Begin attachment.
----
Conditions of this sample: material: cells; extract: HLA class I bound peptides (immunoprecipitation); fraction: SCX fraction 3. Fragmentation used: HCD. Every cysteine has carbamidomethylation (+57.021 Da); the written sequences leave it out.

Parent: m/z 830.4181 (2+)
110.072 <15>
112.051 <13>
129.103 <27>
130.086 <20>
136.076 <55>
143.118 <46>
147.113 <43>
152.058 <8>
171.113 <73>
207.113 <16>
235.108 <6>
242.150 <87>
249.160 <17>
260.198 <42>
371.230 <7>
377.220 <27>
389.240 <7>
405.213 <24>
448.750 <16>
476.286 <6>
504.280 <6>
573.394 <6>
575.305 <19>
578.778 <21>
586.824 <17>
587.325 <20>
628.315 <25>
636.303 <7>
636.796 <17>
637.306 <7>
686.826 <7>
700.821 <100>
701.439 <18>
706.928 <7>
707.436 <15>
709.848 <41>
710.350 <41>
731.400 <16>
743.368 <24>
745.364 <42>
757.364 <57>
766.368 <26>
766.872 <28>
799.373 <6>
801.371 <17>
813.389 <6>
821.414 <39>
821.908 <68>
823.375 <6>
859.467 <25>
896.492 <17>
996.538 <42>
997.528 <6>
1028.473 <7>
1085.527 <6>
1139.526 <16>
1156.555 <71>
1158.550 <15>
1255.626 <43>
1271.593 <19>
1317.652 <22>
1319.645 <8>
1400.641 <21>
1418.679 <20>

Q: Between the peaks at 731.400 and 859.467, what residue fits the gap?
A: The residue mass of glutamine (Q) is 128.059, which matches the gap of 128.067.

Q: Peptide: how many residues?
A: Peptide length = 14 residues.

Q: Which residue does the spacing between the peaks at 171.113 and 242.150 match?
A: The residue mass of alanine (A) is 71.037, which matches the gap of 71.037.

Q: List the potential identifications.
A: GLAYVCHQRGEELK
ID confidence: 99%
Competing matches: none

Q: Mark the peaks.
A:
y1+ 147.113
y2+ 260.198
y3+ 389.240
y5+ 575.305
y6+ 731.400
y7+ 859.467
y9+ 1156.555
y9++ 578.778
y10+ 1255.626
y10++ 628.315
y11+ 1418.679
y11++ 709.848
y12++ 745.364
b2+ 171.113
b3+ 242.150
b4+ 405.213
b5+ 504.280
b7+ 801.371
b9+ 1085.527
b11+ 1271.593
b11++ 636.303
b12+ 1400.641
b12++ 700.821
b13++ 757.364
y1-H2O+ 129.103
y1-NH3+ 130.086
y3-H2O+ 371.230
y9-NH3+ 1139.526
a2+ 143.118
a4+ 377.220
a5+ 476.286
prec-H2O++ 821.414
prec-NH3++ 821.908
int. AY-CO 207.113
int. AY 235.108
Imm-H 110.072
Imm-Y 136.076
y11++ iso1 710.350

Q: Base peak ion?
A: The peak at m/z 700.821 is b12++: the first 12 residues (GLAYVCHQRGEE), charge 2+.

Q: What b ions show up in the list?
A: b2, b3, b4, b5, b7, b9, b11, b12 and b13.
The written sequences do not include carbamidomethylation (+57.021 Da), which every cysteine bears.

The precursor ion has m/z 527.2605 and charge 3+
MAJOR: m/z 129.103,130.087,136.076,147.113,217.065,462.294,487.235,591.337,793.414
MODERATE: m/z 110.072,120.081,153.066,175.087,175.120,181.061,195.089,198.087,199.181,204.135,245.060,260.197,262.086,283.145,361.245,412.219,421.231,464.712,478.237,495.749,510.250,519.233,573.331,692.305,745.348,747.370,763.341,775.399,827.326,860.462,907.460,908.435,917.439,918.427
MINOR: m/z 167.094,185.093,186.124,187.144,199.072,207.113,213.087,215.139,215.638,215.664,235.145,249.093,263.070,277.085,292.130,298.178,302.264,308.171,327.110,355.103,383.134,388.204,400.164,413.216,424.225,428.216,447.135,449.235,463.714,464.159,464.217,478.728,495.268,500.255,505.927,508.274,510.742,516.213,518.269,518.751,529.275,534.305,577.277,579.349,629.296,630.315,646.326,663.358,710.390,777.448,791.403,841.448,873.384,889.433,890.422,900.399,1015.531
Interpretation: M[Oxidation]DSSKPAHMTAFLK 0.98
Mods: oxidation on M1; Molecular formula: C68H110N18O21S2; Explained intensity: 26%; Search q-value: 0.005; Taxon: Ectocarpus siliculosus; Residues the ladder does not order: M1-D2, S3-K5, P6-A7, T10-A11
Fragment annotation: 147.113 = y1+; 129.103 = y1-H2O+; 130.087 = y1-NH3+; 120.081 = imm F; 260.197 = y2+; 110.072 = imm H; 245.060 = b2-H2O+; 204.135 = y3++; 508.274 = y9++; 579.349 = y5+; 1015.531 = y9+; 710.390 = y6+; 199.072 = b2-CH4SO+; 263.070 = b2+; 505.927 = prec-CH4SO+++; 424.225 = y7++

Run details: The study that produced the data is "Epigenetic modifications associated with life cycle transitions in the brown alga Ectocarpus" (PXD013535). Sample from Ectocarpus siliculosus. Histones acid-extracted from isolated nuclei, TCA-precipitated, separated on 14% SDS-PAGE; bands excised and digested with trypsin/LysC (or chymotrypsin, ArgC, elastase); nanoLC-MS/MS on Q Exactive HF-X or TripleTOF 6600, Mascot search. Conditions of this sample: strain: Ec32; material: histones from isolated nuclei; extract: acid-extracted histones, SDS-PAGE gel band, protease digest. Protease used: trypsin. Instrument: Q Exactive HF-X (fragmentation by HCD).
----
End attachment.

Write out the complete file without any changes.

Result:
Conditions of this sample: material: cells; extract: HLA class I bound peptides (immunoprecipitation); fraction: SCX fraction 3. Fragmentation used: HCD. Every cysteine has carbamidomethylation (+57.021 Da); the written sequences leave it out.

Parent: m/z 830.4181 (2+)
110.072 <15>
112.051 <13>
129.103 <27>
130.086 <20>
136.076 <55>
143.118 <46>
147.113 <43>
152.058 <8>
171.113 <73>
207.113 <16>
235.108 <6>
242.150 <87>
249.160 <17>
260.198 <42>
371.230 <7>
377.220 <27>
389.240 <7>
405.213 <24>
448.750 <16>
476.286 <6>
504.280 <6>
573.394 <6>
575.305 <19>
578.778 <21>
586.824 <17>
587.325 <20>
628.315 <25>
636.303 <7>
636.796 <17>
637.306 <7>
686.826 <7>
700.821 <100>
701.439 <18>
706.928 <7>
707.436 <15>
709.848 <41>
710.350 <41>
731.400 <16>
743.368 <24>
745.364 <42>
757.364 <57>
766.368 <26>
766.872 <28>
799.373 <6>
801.371 <17>
813.389 <6>
821.414 <39>
821.908 <68>
823.375 <6>
859.467 <25>
896.492 <17>
996.538 <42>
997.528 <6>
1028.473 <7>
1085.527 <6>
1139.526 <16>
1156.555 <71>
1158.550 <15>
1255.626 <43>
1271.593 <19>
1317.652 <22>
1319.645 <8>
1400.641 <21>
1418.679 <20>

Q: Between the peaks at 731.400 and 859.467, what residue fits the gap?
A: The residue mass of glutamine (Q) is 128.059, which matches the gap of 128.067.

Q: Peptide: how many residues?
A: Peptide length = 14 residues.

Q: Which residue does the spacing between the peaks at 171.113 and 242.150 match?
A: The residue mass of alanine (A) is 71.037, which matches the gap of 71.037.

Q: List the potential identifications.
A: GLAYVCHQRGEELK
ID confidence: 99%
Competing matches: none

Q: Mark the peaks.
A:
y1+ 147.113
y2+ 260.198
y3+ 389.240
y5+ 575.305
y6+ 731.400
y7+ 859.467
y9+ 1156.555
y9++ 578.778
y10+ 1255.626
y10++ 628.315
y11+ 1418.679
y11++ 709.848
y12++ 745.364
b2+ 171.113
b3+ 242.150
b4+ 405.213
b5+ 504.280
b7+ 801.371
b9+ 1085.527
b11+ 1271.593
b11++ 636.303
b12+ 1400.641
b12++ 700.821
b13++ 757.364
y1-H2O+ 129.103
y1-NH3+ 130.086
y3-H2O+ 371.230
y9-NH3+ 1139.526
a2+ 143.118
a4+ 377.220
a5+ 476.286
prec-H2O++ 821.414
prec-NH3++ 821.908
int. AY-CO 207.113
int. AY 235.108
Imm-H 110.072
Imm-Y 136.076
y11++ iso1 710.350

Q: Base peak ion?
A: The peak at m/z 700.821 is b12++: the first 12 residues (GLAYVCHQRGEE), charge 2+.

Q: What b ions show up in the list?
A: b2, b3, b4, b5, b7, b9, b11, b12 and b13.
The written sequences do not include carbamidomethylation (+57.021 Da), which every cysteine bears.

The precursor ion has m/z 527.2605 and charge 3+
MAJOR: m/z 129.103,130.087,136.076,147.113,217.065,462.294,487.235,591.337,793.414
MODERATE: m/z 110.072,120.081,153.066,175.087,175.120,181.061,195.089,198.087,199.181,204.135,245.060,260.197,262.086,283.145,361.245,412.219,421.231,464.712,478.237,495.749,510.250,519.233,573.331,692.305,745.348,747.370,763.341,775.399,827.326,860.462,907.460,908.435,917.439,918.427
MINOR: m/z 167.094,185.093,186.124,187.144,199.072,207.113,213.087,215.139,215.638,215.664,235.145,249.093,263.070,277.085,292.130,298.178,302.264,308.171,327.110,355.103,383.134,388.204,400.164,413.216,424.225,428.216,447.135,449.235,463.714,464.159,464.217,478.728,495.268,500.255,505.927,508.274,510.742,516.213,518.269,518.751,529.275,534.305,577.277,579.349,629.296,630.315,646.326,663.358,710.390,777.448,791.403,841.448,873.384,889.433,890.422,900.399,1015.531
Interpretation: M[Oxidation]DSSKPAHMTAFLK 0.98
Mods: oxidation on M1; Molecular formula: C68H110N18O21S2; Explained intensity: 26%; Search q-value: 0.005; Taxon: Ectocarpus siliculosus; Residues the ladder does not order: M1-D2, S3-K5, P6-A7, T10-A11
Fragment annotation: 147.113 = y1+; 129.103 = y1-H2O+; 130.087 = y1-NH3+; 120.081 = imm F; 260.197 = y2+; 110.072 = imm H; 245.060 = b2-H2O+; 204.135 = y3++; 508.274 = y9++; 579.349 = y5+; 1015.531 = y9+; 710.390 = y6+; 199.072 = b2-CH4SO+; 263.070 = b2+; 505.927 = prec-CH4SO+++; 424.225 = y7++

Run details: The study that produced the data is "Epigenetic modifications associated with life cycle transitions in the brown alga Ectocarpus" (PXD013535). Sample from Ectocarpus siliculosus. Histones acid-extracted from isolated nuclei, TCA-precipitated, separated on 14% SDS-PAGE; bands excised and digested with trypsin/LysC (or chymotrypsin, ArgC, elastase); nanoLC-MS/MS on Q Exactive HF-X or TripleTOF 6600, Mascot search. Conditions of this sample: strain: Ec32; material: histones from isolated nuclei; extract: acid-extracted histones, SDS-PAGE gel band, protease digest. Protease used: trypsin. Instrument: Q Exactive HF-X (fragmentation by HCD).